- The Enforcement Bureau issued a $15,000 fine to an LPFM operator in Colorado for broadcasting promotional announcements for for-profit entities in exchange for consideration. The Bureau concluded that over a period of 3 months in 2018 alone, the permittee aired more than 1,800 commercial announcements on its LPFM station. LPFM stations are licensed as noncommercial broadcasters who, pursuant to Section 399b of the Communications Act and certain Commission rules, cannot run paid promotional announcements for for-profit entities. The Bureau declined to reduce the fine as the licensee did not submit sufficient evidence of an inability to pay the proposed amount. The fine would be about 7% of the station’s annual gross revenue which, under Commission precedent, is not excessive.
- Two Congressmen wrote a letter to the Administrator of the Federal Emergency Management Agency asking FEMA to detail the harm to the EAS system that would result if AM radios are not include in automobiles. This is part of the increasing Congressional concern over the plans of certain manufacturers to remove AM radios from new cars. The Washington Post published a multi-page article, starting on the front page of its Sunday paper, on the issue of AM in cars, focusing on the importance of the local service provided for over a century by WTAW(AM) in Bryan-College Station, Texas.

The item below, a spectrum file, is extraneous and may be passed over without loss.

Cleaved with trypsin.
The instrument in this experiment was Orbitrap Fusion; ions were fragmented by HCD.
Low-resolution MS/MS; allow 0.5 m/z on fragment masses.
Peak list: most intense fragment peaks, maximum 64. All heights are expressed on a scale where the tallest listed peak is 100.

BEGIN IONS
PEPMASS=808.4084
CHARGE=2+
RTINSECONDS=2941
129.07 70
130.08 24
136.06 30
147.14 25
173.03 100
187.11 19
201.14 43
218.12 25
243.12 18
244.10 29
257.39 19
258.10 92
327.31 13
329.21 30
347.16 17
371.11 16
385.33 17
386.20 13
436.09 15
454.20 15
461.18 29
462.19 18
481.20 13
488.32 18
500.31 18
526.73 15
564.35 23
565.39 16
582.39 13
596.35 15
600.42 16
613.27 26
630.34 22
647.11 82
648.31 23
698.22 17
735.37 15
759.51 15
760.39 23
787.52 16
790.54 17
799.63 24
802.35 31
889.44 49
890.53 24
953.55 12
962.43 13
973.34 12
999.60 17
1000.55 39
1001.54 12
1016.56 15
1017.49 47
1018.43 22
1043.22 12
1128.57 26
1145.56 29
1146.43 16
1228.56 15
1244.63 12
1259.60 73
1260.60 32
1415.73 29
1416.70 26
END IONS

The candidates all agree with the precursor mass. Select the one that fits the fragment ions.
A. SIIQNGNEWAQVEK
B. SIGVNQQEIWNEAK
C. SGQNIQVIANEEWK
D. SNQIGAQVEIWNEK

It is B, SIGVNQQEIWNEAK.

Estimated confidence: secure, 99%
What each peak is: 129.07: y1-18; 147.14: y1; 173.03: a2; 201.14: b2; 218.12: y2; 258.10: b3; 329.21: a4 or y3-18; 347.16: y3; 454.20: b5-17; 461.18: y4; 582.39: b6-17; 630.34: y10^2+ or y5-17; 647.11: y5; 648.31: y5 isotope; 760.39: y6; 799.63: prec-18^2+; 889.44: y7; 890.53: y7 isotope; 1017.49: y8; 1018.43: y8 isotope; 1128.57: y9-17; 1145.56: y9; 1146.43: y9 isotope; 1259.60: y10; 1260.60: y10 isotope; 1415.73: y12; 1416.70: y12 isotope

- The FCC’s Items on Circulation list (which lists draft orders circulating among the Commissioners for approval) this week removed a recently added item titled “Review of the Commission’s Assessment and Collection of Regulatory Fees; Amendment and Collection of Regulatory Fees for Fiscal Year 2023, Report and Order and Notice of Proposed Rulemaking.” This likely means that we will see a public release early in the coming week of the Commission’s proposal for the annual regulatory fees to be paid by broadcasters in August or September. The annual fees are paid by all entities that the FCC regulates to reimburse the government for the cost of FCC operations. Whether the amount of the fees allocated to broadcasters is fair has been the subject of significant debate over the last year.
Courtesy Broadcast Law Blog